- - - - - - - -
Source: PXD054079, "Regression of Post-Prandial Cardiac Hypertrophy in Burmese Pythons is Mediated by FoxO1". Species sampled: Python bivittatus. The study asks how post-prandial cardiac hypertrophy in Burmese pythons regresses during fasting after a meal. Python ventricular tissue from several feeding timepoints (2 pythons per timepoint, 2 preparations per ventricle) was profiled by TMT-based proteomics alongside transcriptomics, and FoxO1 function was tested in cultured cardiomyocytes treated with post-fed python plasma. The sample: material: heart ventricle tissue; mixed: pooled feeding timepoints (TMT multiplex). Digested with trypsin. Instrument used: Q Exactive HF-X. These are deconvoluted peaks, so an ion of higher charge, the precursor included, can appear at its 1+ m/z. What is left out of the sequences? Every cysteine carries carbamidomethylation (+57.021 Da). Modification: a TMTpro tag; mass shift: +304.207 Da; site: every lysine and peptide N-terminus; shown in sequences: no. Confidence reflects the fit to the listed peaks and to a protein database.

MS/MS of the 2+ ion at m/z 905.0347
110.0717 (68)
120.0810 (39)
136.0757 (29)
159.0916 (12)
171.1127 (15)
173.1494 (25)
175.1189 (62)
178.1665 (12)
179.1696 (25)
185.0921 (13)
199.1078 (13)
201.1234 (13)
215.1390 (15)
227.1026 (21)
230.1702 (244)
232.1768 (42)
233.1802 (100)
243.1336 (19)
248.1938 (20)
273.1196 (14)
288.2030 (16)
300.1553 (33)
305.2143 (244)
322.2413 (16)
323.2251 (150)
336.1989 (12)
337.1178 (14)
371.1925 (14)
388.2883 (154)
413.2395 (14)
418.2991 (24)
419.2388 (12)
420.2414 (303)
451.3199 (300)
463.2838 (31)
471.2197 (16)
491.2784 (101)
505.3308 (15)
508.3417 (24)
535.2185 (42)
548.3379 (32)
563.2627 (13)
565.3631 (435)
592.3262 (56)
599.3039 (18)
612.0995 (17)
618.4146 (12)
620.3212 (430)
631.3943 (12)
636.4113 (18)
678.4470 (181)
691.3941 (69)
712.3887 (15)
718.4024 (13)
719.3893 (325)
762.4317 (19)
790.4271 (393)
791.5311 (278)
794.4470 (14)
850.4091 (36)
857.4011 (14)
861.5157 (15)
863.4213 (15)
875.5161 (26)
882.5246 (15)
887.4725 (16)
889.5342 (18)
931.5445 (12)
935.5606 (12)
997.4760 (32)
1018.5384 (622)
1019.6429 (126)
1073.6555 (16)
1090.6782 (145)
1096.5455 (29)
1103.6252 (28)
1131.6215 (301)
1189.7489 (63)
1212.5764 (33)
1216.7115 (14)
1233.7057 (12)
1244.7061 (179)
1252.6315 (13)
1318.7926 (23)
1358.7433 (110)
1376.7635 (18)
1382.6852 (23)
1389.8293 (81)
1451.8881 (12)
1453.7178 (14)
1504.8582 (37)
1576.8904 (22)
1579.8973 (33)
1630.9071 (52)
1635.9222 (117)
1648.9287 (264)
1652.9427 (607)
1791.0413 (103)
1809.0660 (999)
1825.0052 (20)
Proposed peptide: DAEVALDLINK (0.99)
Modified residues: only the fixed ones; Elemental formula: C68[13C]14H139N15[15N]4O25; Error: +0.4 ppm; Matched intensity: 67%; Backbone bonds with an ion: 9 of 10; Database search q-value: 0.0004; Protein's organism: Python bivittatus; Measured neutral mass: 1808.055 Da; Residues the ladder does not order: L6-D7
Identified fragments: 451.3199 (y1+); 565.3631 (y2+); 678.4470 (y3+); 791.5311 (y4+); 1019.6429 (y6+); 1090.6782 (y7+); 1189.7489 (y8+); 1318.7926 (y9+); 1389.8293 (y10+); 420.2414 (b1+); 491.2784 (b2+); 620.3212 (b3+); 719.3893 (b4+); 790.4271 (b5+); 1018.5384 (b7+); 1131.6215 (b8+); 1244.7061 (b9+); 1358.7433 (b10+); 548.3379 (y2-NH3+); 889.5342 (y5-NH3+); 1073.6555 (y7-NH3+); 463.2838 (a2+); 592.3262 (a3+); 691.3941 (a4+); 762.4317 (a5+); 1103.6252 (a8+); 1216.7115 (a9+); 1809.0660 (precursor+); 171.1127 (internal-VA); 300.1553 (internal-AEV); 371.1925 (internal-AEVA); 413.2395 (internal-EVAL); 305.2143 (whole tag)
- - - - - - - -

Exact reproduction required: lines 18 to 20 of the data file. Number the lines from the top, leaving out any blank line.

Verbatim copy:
232.1768 (42)
233.1802 (100)
243.1336 (19)